Traveling with an autistic child
Challenges and rewards of flights and road trips with an autistic child/
On a flight from Israel to London a few years ago, the airplane video display wouldn’t work for Margalit Francus’ teenage son. The boy, who was 14 or 15 at the time, grew overwhelmingly frustrated. He screamed, he cried and he threatened to open the plane door.
Francus calmly explained to the flight attendant that her son has autism and was struggling with the unanticipated disruption.
It was another lesson in Francus’ long journey of learning to travel with a child with autism. Children on the autism spectrum tend to become more easily “dysregulated” (a term favored by the mental health community) than their typically developing counterparts, and can be set off by changes in routine or unfamiliar situations. Travel obviously can present both in droves.
But Francus, who writes about traveling with an autistic child at autisticglobetrotting.com, is among those embracing the intersection of autism and travel.
According to the Centers for Disease Control and Prevention, 1 in 50 children have been diagnosed with a disorder on the autism spectrum.
Though people with autism tend to have atypical sensory experiences — Francus’ son was once set off by a smell in an airport — the mother of two argues that is precisely why autistic children benefit from travel.
She cited the example of her son reading about the 21 Spanish missions in California. Knowing that reading about the missions would barely register, the family traveled by car to the 21 missions.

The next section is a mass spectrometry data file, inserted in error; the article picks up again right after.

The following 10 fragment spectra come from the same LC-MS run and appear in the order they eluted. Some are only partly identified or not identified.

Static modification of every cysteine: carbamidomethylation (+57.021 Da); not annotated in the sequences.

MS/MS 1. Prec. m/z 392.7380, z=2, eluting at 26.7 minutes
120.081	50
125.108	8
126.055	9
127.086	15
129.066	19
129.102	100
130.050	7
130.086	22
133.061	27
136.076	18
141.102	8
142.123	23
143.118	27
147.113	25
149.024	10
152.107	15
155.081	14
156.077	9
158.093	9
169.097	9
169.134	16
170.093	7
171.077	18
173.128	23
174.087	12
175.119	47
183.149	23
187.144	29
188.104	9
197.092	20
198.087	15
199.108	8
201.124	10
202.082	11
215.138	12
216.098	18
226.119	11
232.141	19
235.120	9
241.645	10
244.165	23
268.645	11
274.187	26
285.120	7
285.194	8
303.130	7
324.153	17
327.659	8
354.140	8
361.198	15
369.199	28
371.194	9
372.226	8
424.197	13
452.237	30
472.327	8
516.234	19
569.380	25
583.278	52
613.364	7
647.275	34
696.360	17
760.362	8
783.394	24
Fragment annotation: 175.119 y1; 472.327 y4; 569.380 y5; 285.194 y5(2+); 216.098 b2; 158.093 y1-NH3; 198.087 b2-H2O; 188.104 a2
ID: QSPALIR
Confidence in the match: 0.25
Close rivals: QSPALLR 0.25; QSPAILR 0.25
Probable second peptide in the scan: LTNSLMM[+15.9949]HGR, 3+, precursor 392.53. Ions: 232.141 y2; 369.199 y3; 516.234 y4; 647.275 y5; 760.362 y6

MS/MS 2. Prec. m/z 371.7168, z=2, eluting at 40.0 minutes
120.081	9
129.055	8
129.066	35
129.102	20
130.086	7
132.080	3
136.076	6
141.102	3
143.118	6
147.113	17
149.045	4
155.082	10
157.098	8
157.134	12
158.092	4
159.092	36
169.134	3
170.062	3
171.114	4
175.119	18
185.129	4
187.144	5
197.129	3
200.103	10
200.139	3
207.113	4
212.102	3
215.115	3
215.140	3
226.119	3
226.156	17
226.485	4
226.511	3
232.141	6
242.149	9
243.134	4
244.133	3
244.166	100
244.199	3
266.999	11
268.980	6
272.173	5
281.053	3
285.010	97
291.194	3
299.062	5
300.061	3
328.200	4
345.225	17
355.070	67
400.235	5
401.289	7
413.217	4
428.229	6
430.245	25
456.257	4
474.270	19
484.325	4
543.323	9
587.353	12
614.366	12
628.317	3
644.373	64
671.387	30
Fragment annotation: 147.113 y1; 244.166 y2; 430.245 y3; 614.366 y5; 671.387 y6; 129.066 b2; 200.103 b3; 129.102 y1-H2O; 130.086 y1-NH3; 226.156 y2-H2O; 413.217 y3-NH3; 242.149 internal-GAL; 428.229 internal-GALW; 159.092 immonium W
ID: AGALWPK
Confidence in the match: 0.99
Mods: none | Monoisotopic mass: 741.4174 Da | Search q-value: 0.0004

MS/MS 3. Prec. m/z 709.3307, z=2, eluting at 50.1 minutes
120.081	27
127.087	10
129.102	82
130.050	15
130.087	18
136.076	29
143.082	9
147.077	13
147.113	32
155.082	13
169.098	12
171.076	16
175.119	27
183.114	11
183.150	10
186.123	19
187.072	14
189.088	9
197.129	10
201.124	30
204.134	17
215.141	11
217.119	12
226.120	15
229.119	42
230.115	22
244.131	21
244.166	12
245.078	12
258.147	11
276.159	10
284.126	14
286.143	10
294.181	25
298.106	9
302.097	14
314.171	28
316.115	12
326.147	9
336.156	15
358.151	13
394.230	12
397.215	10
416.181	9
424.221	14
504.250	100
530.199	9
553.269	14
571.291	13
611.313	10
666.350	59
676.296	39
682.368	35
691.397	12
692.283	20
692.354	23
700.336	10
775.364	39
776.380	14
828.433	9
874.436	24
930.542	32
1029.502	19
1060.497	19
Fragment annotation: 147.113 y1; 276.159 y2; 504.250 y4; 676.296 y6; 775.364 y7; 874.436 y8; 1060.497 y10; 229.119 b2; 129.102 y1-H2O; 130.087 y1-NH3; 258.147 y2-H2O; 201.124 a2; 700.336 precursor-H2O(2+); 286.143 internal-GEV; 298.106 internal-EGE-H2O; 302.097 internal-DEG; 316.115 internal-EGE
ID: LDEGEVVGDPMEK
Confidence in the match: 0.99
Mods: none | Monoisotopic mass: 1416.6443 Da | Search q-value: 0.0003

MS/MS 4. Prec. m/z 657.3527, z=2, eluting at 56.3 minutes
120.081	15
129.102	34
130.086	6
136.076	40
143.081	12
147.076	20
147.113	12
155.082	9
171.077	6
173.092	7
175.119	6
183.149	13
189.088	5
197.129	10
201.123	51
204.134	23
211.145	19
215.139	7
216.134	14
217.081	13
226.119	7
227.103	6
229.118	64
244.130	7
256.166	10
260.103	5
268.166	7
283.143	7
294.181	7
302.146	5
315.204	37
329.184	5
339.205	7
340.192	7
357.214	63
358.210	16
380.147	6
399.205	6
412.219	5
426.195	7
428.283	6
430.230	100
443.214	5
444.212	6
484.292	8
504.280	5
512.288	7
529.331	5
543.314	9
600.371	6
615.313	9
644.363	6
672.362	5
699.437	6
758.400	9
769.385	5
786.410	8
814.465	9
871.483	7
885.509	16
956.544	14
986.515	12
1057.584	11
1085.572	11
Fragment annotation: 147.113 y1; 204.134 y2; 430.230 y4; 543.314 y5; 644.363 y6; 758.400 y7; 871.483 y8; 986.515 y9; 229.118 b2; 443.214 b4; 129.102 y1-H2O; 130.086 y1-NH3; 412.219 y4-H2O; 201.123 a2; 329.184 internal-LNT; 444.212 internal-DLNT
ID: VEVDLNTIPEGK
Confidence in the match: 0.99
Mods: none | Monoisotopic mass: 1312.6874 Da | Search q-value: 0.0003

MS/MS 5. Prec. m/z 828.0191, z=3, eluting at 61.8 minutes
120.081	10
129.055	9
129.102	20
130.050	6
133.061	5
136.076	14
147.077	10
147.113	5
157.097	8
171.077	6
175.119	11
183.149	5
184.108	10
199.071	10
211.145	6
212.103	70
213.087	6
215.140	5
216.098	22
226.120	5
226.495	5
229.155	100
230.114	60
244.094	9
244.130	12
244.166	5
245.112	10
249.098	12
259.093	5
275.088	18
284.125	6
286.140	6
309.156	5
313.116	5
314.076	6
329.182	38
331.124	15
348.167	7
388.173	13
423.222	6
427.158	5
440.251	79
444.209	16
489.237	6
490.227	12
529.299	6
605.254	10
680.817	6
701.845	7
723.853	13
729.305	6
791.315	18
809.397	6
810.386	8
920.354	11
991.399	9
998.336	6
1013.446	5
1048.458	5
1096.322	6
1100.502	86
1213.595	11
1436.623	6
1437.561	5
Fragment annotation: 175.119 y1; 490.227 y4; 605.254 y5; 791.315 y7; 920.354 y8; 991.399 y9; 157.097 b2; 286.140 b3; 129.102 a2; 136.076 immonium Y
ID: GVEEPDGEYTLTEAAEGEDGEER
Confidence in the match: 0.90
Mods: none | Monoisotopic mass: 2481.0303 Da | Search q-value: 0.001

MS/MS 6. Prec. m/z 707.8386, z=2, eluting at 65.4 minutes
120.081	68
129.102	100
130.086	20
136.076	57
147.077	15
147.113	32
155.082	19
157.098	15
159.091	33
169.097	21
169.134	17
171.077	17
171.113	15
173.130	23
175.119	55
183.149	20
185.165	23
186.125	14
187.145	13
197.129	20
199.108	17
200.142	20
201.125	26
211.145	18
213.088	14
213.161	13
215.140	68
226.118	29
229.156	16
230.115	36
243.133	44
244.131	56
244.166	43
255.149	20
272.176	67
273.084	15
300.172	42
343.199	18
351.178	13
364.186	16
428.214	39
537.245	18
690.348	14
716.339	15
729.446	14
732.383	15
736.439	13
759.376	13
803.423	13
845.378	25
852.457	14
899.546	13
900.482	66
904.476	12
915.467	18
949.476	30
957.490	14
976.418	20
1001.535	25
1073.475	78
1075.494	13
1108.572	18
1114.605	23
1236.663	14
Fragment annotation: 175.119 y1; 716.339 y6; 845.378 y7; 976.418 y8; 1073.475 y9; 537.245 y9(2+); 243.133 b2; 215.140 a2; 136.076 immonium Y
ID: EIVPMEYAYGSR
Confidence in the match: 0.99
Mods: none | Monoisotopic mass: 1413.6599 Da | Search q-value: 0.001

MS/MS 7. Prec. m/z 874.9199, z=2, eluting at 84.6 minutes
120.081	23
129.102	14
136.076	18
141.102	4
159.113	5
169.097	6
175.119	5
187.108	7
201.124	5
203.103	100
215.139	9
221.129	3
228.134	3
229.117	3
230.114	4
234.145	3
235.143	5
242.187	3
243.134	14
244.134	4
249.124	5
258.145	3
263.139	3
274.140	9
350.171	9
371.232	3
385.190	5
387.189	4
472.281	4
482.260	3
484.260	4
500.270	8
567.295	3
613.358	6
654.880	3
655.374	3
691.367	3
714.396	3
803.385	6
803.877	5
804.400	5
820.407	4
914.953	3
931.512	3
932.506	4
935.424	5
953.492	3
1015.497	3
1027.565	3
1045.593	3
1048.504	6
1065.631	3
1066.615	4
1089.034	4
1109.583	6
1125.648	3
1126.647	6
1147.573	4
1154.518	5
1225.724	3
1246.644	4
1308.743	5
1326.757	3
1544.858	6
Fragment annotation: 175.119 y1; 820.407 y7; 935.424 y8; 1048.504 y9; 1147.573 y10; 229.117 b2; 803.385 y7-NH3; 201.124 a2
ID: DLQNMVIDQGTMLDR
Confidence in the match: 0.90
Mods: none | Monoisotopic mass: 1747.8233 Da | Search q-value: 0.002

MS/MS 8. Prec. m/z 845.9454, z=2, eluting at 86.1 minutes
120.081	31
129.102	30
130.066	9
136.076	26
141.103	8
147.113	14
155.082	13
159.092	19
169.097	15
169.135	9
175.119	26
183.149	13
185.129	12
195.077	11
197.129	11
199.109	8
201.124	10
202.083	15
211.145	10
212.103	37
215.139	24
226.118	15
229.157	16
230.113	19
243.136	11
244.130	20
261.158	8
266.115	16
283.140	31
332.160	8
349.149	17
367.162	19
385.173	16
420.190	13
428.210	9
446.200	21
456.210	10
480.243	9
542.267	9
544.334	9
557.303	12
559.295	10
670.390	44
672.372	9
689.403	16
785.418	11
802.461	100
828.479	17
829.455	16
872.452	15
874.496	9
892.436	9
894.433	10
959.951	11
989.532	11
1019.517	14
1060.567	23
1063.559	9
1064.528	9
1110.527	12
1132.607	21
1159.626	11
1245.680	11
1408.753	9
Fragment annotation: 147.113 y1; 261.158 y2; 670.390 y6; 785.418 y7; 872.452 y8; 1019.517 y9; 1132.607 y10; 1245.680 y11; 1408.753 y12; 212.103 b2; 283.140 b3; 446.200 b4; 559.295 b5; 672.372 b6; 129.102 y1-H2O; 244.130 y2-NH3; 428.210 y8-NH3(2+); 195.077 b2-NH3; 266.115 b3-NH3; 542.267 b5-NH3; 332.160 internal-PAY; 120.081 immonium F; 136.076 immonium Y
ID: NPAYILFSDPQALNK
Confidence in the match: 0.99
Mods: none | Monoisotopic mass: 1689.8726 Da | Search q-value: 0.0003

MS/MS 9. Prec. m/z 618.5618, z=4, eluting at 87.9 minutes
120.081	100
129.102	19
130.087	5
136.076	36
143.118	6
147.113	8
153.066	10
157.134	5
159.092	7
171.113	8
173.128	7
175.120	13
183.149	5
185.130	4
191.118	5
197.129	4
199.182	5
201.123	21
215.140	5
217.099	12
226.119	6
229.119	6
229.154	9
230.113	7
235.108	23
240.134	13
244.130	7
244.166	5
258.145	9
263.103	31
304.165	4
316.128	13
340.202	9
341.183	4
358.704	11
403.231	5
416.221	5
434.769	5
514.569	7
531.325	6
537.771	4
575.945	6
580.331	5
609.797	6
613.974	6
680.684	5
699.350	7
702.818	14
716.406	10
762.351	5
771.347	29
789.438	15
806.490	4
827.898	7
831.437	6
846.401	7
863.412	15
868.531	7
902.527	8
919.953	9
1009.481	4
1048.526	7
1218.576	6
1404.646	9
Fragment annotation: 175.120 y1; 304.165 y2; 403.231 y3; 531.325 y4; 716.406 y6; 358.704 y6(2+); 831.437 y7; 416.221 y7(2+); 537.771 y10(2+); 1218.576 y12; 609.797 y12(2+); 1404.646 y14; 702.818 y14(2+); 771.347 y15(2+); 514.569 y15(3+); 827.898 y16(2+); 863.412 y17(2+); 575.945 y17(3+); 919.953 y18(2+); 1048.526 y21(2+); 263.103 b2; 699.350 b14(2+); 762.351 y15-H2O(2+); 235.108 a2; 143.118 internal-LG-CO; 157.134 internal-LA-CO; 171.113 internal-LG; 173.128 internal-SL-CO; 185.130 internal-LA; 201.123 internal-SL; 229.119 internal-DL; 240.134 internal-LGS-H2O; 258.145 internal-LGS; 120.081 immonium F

“For my son, that made the difference in the learning process: seeing it, feeling it, smelling it and touching it,” she said.
During the last 10 years, she said, the family has visited about 70 countries. Among the most crucial elements to traveling with an autistic son, she said, is being prepared.
“I travel with two iPads,” Francus said. “Just in case the first iPad breaks.”
She said it’s worth accepting that things will go wrong and not to be afraid to acknowledge when it’s happening — as she did during that flight to London.
“Just smile and say, ‘I apologize, my son is autistic,’ ” she said. “If you don’t share the information, how will they know how to deal with your kid?”
The industry has been increasingly accommodating to autistic travelers. The Transportation Security Administration has created an online guide for air travelers with “autism or intellectual disabilities” (tinyurl.com/cnmg6u2), and airlines, and airports have partnered to offer autistic children practice runs through the security and boarding processes.
Among the most prominent has been JetBlue, which began offering the practice runs at Boston’s Logan International Airport in 2010. JetBlue has expanded the program to airports in Hartford, Conn. and Burbank, Calif., and plans to try it at New York’s John F. Kennedy International Airport in the fall.
The lessons also have benefited JetBlue staff, said Ray Fallon, JetBlue’s Logan operations manager when the program began. He is now the airline’s general manager in Dallas.
“There would have been more of a thought in my day of, ‘Why can’t they keep this kid under control?’ and now we’re more sensitive,” Fallon said. “We’ve found that by getting the family on board and comfortable we’ve prevented in many cases what other travelers would have thought of as a tantrum.”
JetBlue has instituted autism-friendly policies, he said, such as letting families with autistic children skip security lines and pre-board. When a family with an autistic traveler identifies itself, Fallon said, gate agents, flight attendants and even the pilots are made aware.
Francus said she hopes to see such efforts expanded, a step that she said would be to the industry’s own benefit.
“The travel industry is starting to understand that there’s a huge segment that can be developed,” she said. “If you start to think 1 in (88) kids, and kids travel with parents, now we’re talking money.”